MEXICO CITY — Mexico’s student movement erupted so suddenly in the summer of 1968 that it seemed to catch even its followers by surprise.
The protests began as Mexico City was preparing to host the Olympics that October — an event intended to showcase a modern nation with a growing middle class at the forefront of emerging economies.
By taking to the streets just months before the inauguration of the games, students cracked that veneer, revealing a generation’s latent anger against the country’s repressive rule as the world looked on.
Ten weeks after the first street protests, the government crushed the movement in a spasm of violence beyond anyone’s worst fears. On Oct. 2, students who had gathered in a plaza for an evening meeting were picked off by government snipers perched on rooftops. Chaos broke out. The soldiers at the edge of the plaza, whose mission was to disperse the crowd, instead began to shoot into it.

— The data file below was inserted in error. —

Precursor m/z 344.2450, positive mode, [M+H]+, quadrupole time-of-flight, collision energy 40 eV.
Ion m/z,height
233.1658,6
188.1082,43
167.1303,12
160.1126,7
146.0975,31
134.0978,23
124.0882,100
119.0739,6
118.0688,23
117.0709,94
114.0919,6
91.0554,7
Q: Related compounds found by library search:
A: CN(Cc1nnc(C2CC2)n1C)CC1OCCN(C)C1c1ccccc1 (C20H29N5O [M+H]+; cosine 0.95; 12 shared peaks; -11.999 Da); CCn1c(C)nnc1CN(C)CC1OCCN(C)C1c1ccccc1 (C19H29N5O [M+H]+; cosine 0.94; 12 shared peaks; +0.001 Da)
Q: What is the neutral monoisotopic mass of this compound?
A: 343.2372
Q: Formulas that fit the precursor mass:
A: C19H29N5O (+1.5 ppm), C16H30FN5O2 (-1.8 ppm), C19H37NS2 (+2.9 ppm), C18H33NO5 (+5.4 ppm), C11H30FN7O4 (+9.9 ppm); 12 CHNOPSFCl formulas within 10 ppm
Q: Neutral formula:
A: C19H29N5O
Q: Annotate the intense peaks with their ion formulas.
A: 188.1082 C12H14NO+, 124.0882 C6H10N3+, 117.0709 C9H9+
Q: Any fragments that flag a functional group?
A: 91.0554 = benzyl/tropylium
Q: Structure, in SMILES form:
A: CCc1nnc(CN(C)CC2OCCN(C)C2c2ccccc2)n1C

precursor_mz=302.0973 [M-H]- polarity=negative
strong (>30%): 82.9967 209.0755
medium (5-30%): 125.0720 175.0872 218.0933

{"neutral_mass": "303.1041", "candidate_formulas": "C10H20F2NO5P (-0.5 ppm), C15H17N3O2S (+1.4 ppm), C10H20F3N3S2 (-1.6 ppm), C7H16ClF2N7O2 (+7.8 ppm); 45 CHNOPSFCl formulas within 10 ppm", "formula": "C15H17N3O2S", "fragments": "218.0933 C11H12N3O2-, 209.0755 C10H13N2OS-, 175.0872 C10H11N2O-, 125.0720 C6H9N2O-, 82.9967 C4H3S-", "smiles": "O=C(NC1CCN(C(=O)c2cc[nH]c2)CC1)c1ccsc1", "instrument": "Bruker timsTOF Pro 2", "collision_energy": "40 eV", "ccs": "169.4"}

When the carnage ended, dozens lay dead and hundreds were shoved into vans, many of them to be tried and imprisoned. Twelve days later, President Gustavo Díaz Ordaz opened the Olympic Games.